Last week one of the painters returned my phone call and was ready to start jobs immediately. After realizing just how much I underestimated the scope of work involved, I jumped at the chance to get a bid for our work. Quick reminder, this is what we started with:
To expedite things and save money, I didn’t have him quote jobs that I could do myself. We discussed having him paint the living room, skipping the low beamed ceiling that you see above plus the stairs. While those are both annoying detail jobs, I can easily knock them out in a weekend. I also had him quote the large vaulted portions of the stairway leading up to our master, but not the lower walls or kitchen. Again, these are cumbersome jobs with lots of cutting in that would have added hours (days?) onto his workload. If it required extension ladders, scaffolding, or planks, we decided it was a job for a professional.
His quote for the living room and master stairs was $600, or roughly 1/3 what I expected. While I had him at the house, I took him up to see the flowers and butterflies on our master bedroom walls. He warned me that the job wouldn’t be perfect due to the sun fading the wood, but said he could remove them and paint another wall for $100. For $700 and one weekend, he could finish the work that was stalling us from making any real progress right now??! SOLD.
We gave him free access to the place and checked on progress after the first day. I appreciated seeing that he put a lot of prep work into the job. In addition to the drop cloths and painter’s tape, he removed old nails/screws and patched the holes! I’ve seriously removed at least 75 nails, screws, and drywall anchors so far, so I was thrilled at this freebie (I mean, I guess we paid for it, but I consider it an awesome bonus prize).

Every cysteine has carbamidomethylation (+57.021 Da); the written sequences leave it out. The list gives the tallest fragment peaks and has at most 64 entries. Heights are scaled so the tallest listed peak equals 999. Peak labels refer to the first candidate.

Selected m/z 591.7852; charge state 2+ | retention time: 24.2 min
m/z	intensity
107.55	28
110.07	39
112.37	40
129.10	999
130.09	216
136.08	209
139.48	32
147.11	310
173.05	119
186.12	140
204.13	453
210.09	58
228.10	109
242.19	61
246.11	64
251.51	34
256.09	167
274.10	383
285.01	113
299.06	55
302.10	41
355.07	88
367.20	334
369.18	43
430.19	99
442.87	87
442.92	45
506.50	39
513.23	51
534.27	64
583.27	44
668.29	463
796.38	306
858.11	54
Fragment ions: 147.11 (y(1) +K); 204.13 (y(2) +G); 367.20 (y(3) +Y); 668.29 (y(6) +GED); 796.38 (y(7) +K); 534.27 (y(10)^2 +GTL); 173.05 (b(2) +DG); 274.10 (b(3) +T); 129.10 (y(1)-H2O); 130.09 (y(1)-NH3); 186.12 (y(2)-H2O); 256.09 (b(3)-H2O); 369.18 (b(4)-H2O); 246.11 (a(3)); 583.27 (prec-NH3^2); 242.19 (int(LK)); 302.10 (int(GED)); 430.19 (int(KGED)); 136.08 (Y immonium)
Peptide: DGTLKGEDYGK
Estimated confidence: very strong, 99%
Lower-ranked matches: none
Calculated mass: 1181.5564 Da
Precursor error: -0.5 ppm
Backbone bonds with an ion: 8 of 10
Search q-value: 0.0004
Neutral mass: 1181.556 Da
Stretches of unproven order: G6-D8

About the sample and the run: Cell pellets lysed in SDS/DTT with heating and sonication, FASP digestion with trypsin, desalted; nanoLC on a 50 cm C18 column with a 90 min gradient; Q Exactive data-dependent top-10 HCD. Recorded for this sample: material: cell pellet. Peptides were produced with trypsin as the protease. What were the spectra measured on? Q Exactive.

We checked on the place today and, as promised, it’s totally done. To give you a timeline: We quoted Wednesday morning and called right after lunch to confirm the job. He started Friday morning. He had personal business Saturday morning and was done by Sunday evening. I consider this astounding progress and I’m blown away with the result.
I tried to get some pictures that show the real scope of work involved. I took some measurements of this room today. It’s 16′ 7″ x 29′ 7″, making it almost 500 sq ft! Maybe you have plenty of 500 sq ft rooms in your home, but to me it still feels huge every single time I come in the room. Sometimes I spin around and marvel at all the space and how we have no way to fill it.
The “low” ceilings over half the room are 8′ high, the high ceilings are 13′ at the lowest point and extend to probably 20′ at the center beam. The high ceiling was painted (cutting in along that beam! Imagine!) along with the upper walls of the loft/Alan’s music room, though not the room itself. I’m finishing the stairs myself. I’ll address the beams on the lower ceiling at another point.